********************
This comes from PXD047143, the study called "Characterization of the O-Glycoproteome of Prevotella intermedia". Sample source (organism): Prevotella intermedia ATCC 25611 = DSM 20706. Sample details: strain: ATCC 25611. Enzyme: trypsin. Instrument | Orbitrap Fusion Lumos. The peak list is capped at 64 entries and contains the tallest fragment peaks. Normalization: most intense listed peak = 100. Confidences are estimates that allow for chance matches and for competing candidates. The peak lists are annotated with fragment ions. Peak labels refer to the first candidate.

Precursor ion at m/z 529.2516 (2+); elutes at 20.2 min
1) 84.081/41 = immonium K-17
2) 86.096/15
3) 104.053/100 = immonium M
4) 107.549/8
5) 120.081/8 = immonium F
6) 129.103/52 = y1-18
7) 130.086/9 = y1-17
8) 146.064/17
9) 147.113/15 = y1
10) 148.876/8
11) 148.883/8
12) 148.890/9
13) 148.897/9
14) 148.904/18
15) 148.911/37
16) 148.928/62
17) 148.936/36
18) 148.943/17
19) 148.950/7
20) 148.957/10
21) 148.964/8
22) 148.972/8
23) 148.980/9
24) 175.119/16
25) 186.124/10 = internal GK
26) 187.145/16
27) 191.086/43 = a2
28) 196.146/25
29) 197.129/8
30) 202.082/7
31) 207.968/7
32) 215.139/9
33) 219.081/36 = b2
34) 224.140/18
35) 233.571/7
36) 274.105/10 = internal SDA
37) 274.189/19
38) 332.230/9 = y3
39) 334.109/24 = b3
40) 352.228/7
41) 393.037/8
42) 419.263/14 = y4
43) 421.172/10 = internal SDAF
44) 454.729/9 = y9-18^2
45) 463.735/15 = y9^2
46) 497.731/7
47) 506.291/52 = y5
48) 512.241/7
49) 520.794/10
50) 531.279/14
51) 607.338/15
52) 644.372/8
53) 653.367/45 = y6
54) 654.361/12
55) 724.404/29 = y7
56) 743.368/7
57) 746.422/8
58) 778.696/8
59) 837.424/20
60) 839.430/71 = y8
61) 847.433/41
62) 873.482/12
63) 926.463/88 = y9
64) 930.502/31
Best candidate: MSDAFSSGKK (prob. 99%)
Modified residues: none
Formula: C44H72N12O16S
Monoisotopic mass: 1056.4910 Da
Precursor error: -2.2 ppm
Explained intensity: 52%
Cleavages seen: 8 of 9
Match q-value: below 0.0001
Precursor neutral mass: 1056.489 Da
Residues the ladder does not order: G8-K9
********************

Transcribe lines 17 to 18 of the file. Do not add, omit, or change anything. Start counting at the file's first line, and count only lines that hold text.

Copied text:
15) 148.911/37
16) 148.928/62